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Under the shade of the olive trees is a somewhat misleading title when I originally wrote the article based on the word JAB. JAB may appear a funny title for an article but for me I am hoping that it will be the embryo of a book. A book that will span more than half a century and as my mates continually to tell me, get off your arse and write the bastard. I must confess it is somewhat daunting and I am wondering whether I will be up to the task. I did promise myself that while I was languishing in hospital in 2015 and 2016 that I would dedicate whatever time I had left to writing about my mates, our generation and of a bygone era. A copy of the article may be downloaded by clicking on: UNDER THE SHADE OF THE OLIVE TREES
However in saying that, I feel that I would be writing my epitaph and that I have been putting it off for so long that I am now confused and delirious at the same time at the prospect of writing. I follow a number of friends on social media who have successfully written books and in all cases their writings skills put mine to shame. Mind you, I would not be writing to make money but to leave some form of legacy behind that we too roamed this earth.
Well before readers get off on the wrong foot and travel down a journey that leads nowhere, allow me to elaborate upon the word JAB and why I selected it. When I was first approached to write a book some years ago, I came up with the title “AN ORDINARY BLOKE”. I said to myself, what if the contents were not well received, how do I structure it, how do I communicate my feelings, thoughts, emotions and description of what I wanted the reader to understand. As a result I continually put it off and procrastinated in writing. Instead I began to write articles instead so that I can draw upon them at a later time and back the book up with evidence, reference, quotes, extracts, data and other relevant material that will give the book some credibility. After all who wants to read a book about a bloke?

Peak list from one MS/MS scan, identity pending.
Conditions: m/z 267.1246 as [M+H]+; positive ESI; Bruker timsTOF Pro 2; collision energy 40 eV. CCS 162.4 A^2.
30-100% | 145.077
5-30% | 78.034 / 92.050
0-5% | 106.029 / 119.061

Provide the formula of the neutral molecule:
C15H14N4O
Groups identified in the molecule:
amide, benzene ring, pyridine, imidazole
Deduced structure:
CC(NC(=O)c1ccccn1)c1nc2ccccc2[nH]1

So what does JAB mean. Based on the above paragraph it is not hard to figure it out. JAB is an acronym for “JUST A BLOKE” and I like it because it is unpretentious and down to earth. In laconic terms it is simple, typical Aussie and indication that the book will contain sufficient Australian banter, humour and mischievous yarns to make the reader feel at home and put a smile to ones face. If I can achieve that then I am on the right track free of any low self-esteem emotions or feelings of the tall poppy syndrome. I am hoping that come April, I begin the process of writing under the shade of two olive trees at my parent’s cottage in Pellana, Lakonia, Greece and the original home of Helen of Troy before she was abducted by the Trojan.
I have stated before elsewhere that whilst serving in the Australian Army, I would pass the time writing in my journals, letters back home, and diaries and at every opportunity that I had. I am of the belief that I picked up the bug from my Grandfather who had travelled to the USA in 1911 with his sister Giannoula (Jane, Jenny or whatever other anglicised names can be wrought from the Greek name). Grandfather Peter was not one to give up easily and during his time in the USA, he mastered six languages, built a business, became a wrestler and even a hotel detective whatever that meant.